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TALKS ON HEALTH.I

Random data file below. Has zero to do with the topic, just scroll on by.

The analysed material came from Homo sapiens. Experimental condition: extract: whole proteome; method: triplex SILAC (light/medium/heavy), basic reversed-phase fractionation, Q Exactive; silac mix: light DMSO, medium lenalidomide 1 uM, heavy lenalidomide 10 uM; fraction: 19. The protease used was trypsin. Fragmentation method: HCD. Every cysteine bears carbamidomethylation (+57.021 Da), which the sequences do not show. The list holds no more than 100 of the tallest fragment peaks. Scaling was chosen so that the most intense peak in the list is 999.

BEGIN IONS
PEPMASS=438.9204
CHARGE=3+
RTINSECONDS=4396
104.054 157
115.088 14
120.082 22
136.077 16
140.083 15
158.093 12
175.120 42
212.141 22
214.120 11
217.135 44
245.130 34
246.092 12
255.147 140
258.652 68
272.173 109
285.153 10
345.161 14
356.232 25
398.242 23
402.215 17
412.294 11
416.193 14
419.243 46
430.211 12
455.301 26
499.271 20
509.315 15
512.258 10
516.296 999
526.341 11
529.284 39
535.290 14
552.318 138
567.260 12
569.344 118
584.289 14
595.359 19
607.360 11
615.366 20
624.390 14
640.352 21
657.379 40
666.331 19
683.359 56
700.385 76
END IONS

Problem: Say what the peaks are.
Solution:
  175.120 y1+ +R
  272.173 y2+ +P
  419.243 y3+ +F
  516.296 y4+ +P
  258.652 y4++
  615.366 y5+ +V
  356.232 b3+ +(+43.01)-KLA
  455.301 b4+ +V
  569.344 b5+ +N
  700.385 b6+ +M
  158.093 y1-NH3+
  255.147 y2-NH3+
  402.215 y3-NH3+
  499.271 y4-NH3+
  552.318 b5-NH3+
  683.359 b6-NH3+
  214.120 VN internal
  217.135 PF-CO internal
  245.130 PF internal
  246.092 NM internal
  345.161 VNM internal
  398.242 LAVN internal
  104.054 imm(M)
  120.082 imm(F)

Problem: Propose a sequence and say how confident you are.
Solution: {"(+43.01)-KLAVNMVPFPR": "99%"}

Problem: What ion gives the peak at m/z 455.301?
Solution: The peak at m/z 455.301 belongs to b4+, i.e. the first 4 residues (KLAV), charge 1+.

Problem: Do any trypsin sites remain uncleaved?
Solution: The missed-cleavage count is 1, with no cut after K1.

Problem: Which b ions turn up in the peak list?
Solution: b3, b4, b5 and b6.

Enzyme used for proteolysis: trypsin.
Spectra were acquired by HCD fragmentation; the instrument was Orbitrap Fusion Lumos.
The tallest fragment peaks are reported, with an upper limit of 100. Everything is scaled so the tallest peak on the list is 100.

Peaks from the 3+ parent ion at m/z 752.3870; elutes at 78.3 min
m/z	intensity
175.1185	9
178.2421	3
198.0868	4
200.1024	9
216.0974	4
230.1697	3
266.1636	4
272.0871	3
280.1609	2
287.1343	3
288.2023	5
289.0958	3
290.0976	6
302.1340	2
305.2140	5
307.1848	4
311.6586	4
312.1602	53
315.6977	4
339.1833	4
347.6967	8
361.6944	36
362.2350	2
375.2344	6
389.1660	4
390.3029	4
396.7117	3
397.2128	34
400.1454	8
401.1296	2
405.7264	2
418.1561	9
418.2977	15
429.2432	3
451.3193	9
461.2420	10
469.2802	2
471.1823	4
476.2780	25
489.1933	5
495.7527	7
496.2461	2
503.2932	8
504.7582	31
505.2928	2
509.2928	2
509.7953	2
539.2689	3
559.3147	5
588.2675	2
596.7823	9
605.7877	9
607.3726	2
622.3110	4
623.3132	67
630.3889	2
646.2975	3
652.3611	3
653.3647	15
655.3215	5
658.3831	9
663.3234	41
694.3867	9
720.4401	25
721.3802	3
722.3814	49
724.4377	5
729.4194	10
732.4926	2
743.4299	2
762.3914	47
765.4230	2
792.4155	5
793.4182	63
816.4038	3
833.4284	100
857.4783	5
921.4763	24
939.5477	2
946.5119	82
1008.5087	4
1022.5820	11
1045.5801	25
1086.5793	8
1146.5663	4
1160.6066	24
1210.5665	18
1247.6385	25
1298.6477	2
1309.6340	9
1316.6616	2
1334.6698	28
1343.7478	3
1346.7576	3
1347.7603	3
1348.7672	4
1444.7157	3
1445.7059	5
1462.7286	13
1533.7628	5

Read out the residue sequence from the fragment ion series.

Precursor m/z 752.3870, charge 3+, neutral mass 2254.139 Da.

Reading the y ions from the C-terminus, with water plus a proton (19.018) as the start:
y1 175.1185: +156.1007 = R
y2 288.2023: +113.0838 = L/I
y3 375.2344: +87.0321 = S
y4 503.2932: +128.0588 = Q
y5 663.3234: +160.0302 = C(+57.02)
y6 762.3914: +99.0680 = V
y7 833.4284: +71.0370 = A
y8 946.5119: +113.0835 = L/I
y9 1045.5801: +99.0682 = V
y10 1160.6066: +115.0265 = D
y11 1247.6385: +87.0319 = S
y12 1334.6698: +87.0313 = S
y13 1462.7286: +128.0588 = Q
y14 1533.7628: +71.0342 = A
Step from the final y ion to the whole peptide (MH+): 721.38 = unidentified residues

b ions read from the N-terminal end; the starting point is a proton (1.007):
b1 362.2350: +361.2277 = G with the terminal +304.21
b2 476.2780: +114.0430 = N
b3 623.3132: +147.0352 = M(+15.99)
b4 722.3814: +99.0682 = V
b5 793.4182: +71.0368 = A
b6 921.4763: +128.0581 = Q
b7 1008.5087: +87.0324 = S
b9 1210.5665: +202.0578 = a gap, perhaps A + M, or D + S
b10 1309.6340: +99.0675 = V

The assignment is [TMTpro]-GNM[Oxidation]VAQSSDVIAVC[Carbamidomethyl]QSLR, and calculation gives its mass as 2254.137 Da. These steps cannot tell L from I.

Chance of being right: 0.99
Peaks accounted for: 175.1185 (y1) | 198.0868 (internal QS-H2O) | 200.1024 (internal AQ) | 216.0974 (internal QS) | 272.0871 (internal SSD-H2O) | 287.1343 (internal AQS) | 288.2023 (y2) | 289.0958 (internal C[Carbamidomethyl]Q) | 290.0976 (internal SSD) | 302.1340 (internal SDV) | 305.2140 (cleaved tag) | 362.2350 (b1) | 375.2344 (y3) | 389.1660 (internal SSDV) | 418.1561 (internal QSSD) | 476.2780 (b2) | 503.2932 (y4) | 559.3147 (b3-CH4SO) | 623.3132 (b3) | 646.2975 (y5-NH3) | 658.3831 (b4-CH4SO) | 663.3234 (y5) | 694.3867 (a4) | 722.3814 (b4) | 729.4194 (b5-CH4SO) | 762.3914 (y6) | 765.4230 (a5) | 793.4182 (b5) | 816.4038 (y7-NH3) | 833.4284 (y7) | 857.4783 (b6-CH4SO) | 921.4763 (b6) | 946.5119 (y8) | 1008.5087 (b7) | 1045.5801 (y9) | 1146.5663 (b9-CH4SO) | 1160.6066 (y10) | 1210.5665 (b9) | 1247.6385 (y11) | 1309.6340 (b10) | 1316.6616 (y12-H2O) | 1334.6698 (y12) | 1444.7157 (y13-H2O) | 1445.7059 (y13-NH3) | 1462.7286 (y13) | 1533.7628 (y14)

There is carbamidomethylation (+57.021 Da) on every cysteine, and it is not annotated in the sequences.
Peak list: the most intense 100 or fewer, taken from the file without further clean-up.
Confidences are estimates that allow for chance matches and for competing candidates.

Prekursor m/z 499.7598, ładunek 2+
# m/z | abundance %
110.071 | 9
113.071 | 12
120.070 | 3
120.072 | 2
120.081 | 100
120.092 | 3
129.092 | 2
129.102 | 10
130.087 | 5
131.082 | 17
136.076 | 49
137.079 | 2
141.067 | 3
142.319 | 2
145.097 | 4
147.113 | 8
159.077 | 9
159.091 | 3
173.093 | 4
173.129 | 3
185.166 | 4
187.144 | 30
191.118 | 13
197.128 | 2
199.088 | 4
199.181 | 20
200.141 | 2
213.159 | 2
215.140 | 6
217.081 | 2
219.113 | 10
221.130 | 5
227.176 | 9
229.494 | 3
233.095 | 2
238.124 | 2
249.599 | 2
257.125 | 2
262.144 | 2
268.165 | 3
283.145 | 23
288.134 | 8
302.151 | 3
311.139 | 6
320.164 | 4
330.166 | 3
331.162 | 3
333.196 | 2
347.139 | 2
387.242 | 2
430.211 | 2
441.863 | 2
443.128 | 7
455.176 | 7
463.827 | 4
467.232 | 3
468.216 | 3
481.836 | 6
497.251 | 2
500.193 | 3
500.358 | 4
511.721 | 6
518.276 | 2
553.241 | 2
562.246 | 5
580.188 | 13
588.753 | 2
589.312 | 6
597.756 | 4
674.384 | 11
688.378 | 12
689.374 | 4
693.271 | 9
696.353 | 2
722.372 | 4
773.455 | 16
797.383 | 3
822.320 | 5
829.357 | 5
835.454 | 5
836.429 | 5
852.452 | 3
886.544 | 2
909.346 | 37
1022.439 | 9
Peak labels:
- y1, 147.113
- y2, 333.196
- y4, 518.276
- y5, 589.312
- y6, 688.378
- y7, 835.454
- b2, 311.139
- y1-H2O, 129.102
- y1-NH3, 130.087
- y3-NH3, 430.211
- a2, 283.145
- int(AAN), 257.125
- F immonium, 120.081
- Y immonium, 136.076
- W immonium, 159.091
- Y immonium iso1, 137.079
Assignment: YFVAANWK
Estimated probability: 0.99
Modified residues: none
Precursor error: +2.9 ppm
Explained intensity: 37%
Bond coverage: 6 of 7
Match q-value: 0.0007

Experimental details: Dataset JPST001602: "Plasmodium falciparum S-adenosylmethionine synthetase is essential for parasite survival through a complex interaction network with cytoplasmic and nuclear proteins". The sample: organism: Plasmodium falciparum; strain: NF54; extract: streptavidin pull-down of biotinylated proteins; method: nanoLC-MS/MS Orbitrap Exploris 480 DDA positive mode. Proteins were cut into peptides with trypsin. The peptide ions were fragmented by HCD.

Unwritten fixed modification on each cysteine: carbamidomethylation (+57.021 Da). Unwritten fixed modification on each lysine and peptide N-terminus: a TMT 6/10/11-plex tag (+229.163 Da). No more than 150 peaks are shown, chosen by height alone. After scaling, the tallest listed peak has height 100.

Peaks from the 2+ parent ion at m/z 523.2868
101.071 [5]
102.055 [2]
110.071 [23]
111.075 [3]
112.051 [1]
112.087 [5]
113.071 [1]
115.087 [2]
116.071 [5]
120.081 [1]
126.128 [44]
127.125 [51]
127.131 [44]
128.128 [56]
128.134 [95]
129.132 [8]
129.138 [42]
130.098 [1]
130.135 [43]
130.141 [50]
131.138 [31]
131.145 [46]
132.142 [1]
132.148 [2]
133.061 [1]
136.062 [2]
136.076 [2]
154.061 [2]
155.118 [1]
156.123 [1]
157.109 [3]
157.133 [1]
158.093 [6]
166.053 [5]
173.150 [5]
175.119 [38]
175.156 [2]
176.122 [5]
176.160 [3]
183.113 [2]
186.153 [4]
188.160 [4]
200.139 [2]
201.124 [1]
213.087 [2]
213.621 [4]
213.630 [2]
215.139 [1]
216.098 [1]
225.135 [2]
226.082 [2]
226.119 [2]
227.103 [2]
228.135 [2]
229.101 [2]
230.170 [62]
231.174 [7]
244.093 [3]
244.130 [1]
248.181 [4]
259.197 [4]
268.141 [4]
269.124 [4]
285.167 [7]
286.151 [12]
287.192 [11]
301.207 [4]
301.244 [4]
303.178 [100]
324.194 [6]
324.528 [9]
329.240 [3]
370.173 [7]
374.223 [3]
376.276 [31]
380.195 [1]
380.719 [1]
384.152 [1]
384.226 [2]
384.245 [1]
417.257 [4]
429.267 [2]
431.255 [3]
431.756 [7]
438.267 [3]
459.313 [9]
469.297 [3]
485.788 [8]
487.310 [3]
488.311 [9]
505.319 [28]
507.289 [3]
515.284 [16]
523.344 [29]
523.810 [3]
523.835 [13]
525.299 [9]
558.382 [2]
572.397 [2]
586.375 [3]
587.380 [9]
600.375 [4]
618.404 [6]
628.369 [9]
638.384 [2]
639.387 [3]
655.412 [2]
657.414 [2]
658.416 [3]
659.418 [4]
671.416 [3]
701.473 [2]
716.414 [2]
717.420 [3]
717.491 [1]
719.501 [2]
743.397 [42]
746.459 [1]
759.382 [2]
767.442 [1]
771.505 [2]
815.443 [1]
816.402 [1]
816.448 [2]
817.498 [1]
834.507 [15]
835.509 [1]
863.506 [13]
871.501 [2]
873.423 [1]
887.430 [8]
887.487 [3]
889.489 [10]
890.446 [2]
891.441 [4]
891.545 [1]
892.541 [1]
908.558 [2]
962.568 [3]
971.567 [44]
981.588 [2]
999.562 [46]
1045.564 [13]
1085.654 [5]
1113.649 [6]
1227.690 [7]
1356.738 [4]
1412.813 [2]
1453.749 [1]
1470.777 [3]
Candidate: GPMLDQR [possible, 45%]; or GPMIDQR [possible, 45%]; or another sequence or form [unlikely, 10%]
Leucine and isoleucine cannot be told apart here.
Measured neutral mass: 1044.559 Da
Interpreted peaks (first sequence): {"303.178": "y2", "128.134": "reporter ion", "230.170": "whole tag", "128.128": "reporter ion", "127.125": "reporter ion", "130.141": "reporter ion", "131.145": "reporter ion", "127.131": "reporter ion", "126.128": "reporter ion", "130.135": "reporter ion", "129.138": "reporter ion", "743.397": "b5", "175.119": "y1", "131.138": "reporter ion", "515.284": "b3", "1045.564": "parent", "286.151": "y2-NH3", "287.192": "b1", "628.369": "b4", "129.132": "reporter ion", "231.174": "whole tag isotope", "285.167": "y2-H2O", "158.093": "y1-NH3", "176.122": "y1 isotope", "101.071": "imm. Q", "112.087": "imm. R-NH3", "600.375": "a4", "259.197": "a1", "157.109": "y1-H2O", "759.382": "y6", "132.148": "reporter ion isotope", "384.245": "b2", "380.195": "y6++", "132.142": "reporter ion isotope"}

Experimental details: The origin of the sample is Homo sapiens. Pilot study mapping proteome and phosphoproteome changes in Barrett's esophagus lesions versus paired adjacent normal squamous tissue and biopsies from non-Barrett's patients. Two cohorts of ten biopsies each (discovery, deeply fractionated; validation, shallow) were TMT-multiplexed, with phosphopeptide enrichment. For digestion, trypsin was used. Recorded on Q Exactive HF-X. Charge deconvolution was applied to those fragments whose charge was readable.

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TALKS ON HEALTH. By A FAMILY DOCTOR. FAITH CURES. U'L1 confusion of thought still persista on the s'LLbject of faith curea. H a Ntan has a sharp bit of grit in his eye it is not much good trying' absent treatment ot prayer or suggestion or Christian Science. You can tell a man who is tormented with an innamed eye that it is all his imagina. tion. smd if onlv he would read the Bible he would be quickly restored to health, only my advice to you is to get out of his way before he has time to kick you. The weak point in a'l methods of cure unrecognised by the medical profession is that the so- j-illed heater does not know whether he M dealing with an imaginary ill or a physical complaint. He offers to cure everybody, and he adopts the same method whether the patient has cancer of the stomach or an imaginary colly-wobblee of the inside. The hea-Ier u not dishonest enough to offer to re- store an arm that has been amputated, bu< he is quite equal to onering to cure a case of disease where the central nervous system has been jimt as effectually destroyed as ihe .unputa.ted arm. The cruelty and the wicked- ness of the healer are apparent w here a patient had gall-etones which could be lifted out by a skilled surgeon and thrown in the du.stbin, while they are kent in the body to c.tuse pain and mffpring all the time the "treatment" is going on. -:0:- "ALL IMAGINATION." I The people who are cured by faith are often rather cranky. A man may walk into a healer's room and say, "Ob, I have got such a ghastly headache,' and the healer replies. Oh, no you haven't; it's all imag- ination-' The man sayci. "You are quite rig-ht, my headache has gone. I am quite cured, good morning." Well, that man can- not have much initiative or will-power. He will get some other cranky complaint soon after. We have to make up our minds that it is a tunny world and that there arc some funny peonie in it. Always listen t* a crank's story of how he was completely cured of paiu in the back by absent prayer; it is interesting as a human document, and givef you an insight into the character of the individual you are dealing with; but do not place too much credence in his story nor agree with him when he calls his cure stupendous and miraculous. ââââââ.0 :ââââââ t THE ME;T:L SIDE. I We meet with men whoeo condition M a combmation of physical, disease and mental depression. A man may auS'er from cancer of the liver and melancholy. Hg sits at home with his head against the wall and groans out, "Oh, what a shocking thing it is to have cancer." That in his daily occupation. Along comes a Christian Scientist and smacks him on the back and tells him there ta nothing the matter with him, he ought to f ped big days in useful employment; he ought to try and forget hM own ills in try- ing to make others happy; he must not fill the world with his own ego The world is beautify; the spring is 'here. Come and have a at the theatre: read good book.s. cig anything rather than groan with your head against the wall; it only make. a casty. greasy spot on the wall-paper. And so the Christian Scientist helps the man to dMiriss melancholy. A!! honour to him for it. If no one elt?e has the aense to do it we must c3,H in a. but anyone with a brain would do the came thing. Well, people say. "Look at that. now; la4it week Mr. Blank W'J.S sitting with hl-; he,.d againot the wall. and now, since he became a Christian Scientist he has cone about doin? all sorts of kind things." The man's I!fp ha, been im- proved by removal of the mental side of the complaint, but, of course, he dies of his cancer at the end of a few months. A. REMEDY FOR "NERVES." Ons great remedy for nervea*" would 00 atLallround increase in emciency. We all ought to do our work better and the world would soon be full of smiles. Poor father M exarated because mother's cooking is too T.vfu!. Mcther M driven crazy because the "moter's .help" she has engaged has about m much br<un as a rabbit. Poor Percy !s annoyed beyond a)! endurance; he wa.ntâ¬<t to look his !)(.'tit when he was taking Gertie out, and the washer-woman has qpent his linen home in a disgraceful condition. The taxicab drivers goo cut of their way to insult everybody, and if a taxi is needed in a hurry in a cas.e of iHness they take a special delight ,n trouble. A SELF-IMPOSED BURDEN. I We are losing our better feelings; the idea of willing and cheerful service is eva- porating, and the consequence is I am called in to see both Mr. and Mrs. Brown and all the little Browns, who are eunering from ja,(ied nerves. This burd"l of grumpmess is aetf-impcsed. We ought to make an effort and throw it off. The worst expression I :know is, "I can't help your troubles." In future you wiM p!ea..e .ay. "What can. I do to help your troubles? And then we shall blave moTe smiling faces and fewer doctors' bills. Long ago you promised to keep me in tea and tobacco if evor I had to go in the workhouse. But I warn you, I must ha.ve everybody's work dom better. Please everybody and you will find yourself pleased. SORES ON THE SCADP. I If ever the scalp gets infecbed with soree, } the hair should be en t gl:rt. It will soon I grow again. Litt'e girls look quite nice with short hair, ..nd it will grow stronger after it has been cut. You must not try to keep long. ma.tted'hair deem; it is very dif. jicult. if net hopeles?. The discharge from the sores tanglea the hair and allows the germs to grow. No sooner is one sore healed than another appears. The only thium is a good shampoo night and mornicg. Soap and water ia a better remedy than any applica- tion. If you put any ointment on, you must wash the old ointment off every morning before you put the fresh ointment on. ? ? V, 0 N M ITI I 0 ?! 1L1'i 1 0 ?< 0 The child's na-ils should be out short; otherwise she will scratch the &ore8 during slæp and then scratch her arm and start a sore on the arm. If thick scabs form they must nrst be soaked in hot water and then removed with the Made of a pair of scis. aoT-a It is useless to put ointment on the scabs; the -seat of the h-ir.-n i" under the eca-bs. Great care mu.t bo taken with any linen that comes in contact w.th the sore places. A dirty pillow-rove: may re-mfect a healed sore, or it may infect a second child Towels, caps, hats, I and bonnets must al! oe caref.iHy watched ? The c?S s should be I?'? with a piece of ?a??blinen. No cMM.h? ou? ever bea? -1 -was h a b l-o linen. 10wed to wear another childs hat at school or even to put it <? ? t-?. ?? ? want oar clean child?n .infected with the dirty cape of children whose mothers are not sc careful as ours. I